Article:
Under the reconciliation process, it has been much easier to add or subtract funding within the budget than to include qualitative stipulations on how that money is spent—for example, mandating that 40 percent of the money allocated for a given program go to frontline communities, or that investments in a job-creating program be conditional on employers signing a union neutrality agreement. Without labor standards in place, even green jobs that will move our economy toward decarbonization may pay poorly and disproportionately benefit white people and men. Furthermore, without standards mandating that funding be distributed equitably, climate mitigation and disaster relief investments will continue to benefit affluent, white communities while excluding Black and Indigenous peoples.


The budget reconciliation process locks us into the status quo and forces us to operate within the existing structure of climate policy.

Even in this moment of unprecedented attention to climate policy, we still don’t have programs and policies in place that meet the scale and urgency of the crisis. To meet the Paris Agreement mandate of limiting warming to 1.5°C, we will need to create brand-new programs and develop new industries. But reconciliation is not designed to catalyze structural change.

Under the reconciliation process, climate, labor, and equity standards can only apply to new programs or new allocations of money, not to existing programs. This means that even if we are successful in arguing for any standards or stipulations on how money is spent, budget reconciliation requires that existing programs stay largely the same—we could not fix inequitable outcomes of existing climate policy or impose new emissions standards on existing infrastructure funding.

Furthermore, because of the requirement that reconciliation bills include only provisions that have a “budgetary impact,” it is much easier to fund existing programs than to establish new ones. This means it may be easier to increase funding to LIHEAP, for example, than to establish a new funding stream dedicated to electrifying public transit that mandates increased government procurement of the necessary electric vehicles and includes provisions that require the retirement of gas-powered vehicles by a certain date.


The filibuster blocks a “whole of government” approach to the climate crisis.

In an executive order, President Biden committed to launching a “whole of government” approach to fighting the climate crisis. He plans to “put climate change at the center of our domestic, national security, and foreign policy.” But in order to do so, we will have to design and pass policies that apply across funding streams, agencies, and industries.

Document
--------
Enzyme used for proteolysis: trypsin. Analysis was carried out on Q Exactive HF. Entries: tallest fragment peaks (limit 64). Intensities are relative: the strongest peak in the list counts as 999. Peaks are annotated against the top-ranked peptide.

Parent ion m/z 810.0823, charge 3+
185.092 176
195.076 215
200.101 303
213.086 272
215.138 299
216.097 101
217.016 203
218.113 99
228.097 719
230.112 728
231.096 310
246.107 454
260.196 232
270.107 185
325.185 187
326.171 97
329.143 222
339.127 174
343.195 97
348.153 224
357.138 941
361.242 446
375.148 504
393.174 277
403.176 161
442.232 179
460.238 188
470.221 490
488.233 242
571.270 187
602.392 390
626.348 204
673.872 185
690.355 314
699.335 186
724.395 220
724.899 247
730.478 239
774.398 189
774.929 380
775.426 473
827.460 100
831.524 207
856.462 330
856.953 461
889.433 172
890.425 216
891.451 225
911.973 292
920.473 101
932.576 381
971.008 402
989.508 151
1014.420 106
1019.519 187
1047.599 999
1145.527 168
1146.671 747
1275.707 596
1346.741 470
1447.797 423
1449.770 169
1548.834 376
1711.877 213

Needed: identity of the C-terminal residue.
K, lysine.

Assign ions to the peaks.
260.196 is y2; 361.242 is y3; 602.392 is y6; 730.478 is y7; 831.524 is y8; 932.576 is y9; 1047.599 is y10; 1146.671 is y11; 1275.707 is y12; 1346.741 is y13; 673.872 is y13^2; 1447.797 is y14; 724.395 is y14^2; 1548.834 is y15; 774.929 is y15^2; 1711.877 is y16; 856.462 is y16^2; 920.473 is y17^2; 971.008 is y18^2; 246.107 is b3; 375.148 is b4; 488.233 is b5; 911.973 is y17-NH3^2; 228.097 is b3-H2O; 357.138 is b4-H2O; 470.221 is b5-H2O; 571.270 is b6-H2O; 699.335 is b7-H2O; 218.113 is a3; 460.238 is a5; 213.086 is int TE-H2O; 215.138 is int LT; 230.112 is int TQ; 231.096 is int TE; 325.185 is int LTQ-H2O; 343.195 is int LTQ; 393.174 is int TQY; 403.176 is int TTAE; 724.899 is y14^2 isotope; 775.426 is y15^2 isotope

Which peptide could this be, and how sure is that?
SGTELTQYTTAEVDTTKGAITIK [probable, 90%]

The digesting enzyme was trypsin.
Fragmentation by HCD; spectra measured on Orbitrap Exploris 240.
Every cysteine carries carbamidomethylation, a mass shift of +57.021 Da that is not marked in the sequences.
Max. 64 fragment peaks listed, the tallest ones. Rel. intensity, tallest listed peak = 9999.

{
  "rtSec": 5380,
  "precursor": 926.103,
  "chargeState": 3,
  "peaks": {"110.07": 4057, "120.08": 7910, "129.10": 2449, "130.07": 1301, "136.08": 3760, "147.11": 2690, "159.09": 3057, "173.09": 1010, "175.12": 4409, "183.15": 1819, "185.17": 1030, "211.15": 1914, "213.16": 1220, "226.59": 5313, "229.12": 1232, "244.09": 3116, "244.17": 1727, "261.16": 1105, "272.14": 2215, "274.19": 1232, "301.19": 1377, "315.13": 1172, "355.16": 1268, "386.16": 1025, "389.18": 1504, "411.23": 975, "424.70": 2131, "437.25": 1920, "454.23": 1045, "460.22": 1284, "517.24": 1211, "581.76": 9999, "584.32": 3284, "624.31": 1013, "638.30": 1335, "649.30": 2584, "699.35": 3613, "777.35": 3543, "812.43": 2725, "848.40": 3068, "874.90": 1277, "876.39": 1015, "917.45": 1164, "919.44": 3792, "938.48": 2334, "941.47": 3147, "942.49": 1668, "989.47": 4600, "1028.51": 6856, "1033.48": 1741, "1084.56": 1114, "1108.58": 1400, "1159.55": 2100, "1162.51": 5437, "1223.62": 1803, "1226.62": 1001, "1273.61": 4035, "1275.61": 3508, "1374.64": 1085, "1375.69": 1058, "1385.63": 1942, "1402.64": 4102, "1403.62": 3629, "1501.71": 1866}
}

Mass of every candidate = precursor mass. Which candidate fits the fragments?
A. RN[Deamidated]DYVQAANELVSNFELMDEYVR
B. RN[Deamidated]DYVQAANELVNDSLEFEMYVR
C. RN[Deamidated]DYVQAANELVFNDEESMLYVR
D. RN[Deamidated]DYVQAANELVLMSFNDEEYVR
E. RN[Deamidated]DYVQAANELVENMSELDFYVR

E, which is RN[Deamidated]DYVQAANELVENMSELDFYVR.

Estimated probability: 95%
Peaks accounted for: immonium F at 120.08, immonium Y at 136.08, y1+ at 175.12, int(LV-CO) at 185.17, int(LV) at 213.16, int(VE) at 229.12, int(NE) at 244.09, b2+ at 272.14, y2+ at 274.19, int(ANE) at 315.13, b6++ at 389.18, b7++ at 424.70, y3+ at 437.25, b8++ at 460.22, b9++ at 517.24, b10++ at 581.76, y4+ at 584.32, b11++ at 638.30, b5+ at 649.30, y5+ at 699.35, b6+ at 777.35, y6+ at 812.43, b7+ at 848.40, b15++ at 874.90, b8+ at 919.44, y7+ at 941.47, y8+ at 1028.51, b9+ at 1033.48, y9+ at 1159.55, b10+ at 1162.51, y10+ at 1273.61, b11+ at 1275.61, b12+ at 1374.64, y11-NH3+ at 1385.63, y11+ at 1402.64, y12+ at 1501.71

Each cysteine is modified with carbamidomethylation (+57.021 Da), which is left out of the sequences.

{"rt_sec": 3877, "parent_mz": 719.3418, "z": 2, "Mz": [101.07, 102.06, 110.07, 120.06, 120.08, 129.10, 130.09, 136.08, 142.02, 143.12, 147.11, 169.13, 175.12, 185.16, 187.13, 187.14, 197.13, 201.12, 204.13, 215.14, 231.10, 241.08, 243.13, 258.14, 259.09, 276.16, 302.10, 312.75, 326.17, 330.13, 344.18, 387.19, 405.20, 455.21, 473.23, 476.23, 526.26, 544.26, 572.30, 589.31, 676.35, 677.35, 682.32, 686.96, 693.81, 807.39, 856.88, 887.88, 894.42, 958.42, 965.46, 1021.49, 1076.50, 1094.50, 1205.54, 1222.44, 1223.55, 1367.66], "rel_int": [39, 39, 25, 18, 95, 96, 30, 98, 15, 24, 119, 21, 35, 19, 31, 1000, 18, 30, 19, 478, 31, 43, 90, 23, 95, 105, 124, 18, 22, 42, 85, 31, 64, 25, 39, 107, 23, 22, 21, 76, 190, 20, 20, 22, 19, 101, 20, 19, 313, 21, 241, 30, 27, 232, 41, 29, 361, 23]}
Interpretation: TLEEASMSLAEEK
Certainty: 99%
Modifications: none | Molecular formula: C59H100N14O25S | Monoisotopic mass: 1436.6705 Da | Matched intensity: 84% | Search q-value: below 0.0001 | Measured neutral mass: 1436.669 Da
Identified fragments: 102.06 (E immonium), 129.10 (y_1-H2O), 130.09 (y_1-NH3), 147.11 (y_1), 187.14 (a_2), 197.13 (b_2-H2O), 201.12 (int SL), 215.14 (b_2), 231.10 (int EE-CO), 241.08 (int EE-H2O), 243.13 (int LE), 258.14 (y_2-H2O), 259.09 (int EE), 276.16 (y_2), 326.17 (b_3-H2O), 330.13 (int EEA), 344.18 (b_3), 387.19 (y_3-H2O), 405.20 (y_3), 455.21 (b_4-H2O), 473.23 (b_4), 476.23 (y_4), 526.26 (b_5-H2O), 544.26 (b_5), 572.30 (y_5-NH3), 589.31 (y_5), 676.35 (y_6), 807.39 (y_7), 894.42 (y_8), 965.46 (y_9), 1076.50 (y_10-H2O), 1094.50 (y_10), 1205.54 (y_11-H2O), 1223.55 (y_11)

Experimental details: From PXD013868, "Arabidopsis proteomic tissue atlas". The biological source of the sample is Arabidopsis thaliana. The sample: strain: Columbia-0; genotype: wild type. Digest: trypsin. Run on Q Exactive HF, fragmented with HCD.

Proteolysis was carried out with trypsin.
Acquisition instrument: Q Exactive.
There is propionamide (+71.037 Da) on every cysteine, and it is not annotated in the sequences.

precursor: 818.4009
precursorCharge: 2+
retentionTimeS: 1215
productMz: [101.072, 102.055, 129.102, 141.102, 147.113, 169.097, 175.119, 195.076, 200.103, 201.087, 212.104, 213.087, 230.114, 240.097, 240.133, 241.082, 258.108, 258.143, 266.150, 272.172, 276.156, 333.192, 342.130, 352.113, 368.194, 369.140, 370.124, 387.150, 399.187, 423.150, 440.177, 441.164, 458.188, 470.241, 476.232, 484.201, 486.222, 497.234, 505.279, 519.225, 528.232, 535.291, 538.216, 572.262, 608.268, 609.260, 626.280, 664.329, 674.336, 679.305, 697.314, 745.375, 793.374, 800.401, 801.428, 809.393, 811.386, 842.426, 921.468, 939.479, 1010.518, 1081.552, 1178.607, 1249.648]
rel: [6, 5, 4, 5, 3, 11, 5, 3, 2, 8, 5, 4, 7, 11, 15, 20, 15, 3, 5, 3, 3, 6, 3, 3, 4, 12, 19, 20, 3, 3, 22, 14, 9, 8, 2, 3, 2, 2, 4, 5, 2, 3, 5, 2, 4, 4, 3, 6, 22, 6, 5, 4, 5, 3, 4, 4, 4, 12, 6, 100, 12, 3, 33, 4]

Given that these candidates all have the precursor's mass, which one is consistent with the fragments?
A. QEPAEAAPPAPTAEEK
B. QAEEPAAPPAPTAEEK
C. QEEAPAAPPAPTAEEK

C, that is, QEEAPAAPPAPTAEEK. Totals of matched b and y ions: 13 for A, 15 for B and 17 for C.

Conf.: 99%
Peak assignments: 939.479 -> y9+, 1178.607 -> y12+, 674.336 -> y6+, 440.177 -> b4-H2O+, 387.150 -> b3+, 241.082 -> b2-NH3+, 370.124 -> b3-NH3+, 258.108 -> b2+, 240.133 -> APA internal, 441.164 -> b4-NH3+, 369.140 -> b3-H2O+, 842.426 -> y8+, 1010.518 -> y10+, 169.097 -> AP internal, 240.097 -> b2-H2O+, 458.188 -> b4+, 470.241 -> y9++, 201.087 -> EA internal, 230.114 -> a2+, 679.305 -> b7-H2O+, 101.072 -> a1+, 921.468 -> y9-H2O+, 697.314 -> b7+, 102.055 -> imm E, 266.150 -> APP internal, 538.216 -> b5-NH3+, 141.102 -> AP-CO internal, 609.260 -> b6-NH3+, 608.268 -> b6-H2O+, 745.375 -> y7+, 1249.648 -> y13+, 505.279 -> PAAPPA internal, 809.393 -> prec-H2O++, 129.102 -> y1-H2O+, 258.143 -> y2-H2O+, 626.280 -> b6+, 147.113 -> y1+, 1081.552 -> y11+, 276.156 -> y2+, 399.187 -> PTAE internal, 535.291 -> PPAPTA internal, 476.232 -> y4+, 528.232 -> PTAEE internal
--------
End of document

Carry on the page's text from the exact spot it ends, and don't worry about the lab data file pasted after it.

Because reconciliation is a budget process, changes are made by line item and allocation. This makes it very difficult to pass provisions that apply across funding streams. Procedurally, this poses major challenges to coordinating efforts across the federal government. Different committees have jurisdiction over specific parts of the budget and must deliberate over provisions in silos. For example, funding for the Environmental Protection Agency (EPA) and the Department of Energy rests with two different committees, so reconciliation makes it very difficult to design plans to increase funding for EPA enforcement of air pollution standards for power plants that work in tandem with new Department of Energy funding to increase distributed energy deployment. This could stymie efforts to, say, reduce pollution from peaker plants (power plants that are used to provide additional capacity during times of “peak” electricity demand and are often incredibly polluting) in frontline communities while financing new community solar gardens and rooftop solar installations.

When it comes to an issue as intersectional and encompassing as climate change, the piecemeal approach to passing policy required by budget reconciliation drastically limits our ability to attack problems holistically and at a scale and structure necessary to create meaningful change. As long as the filibuster stays, communities will suffer.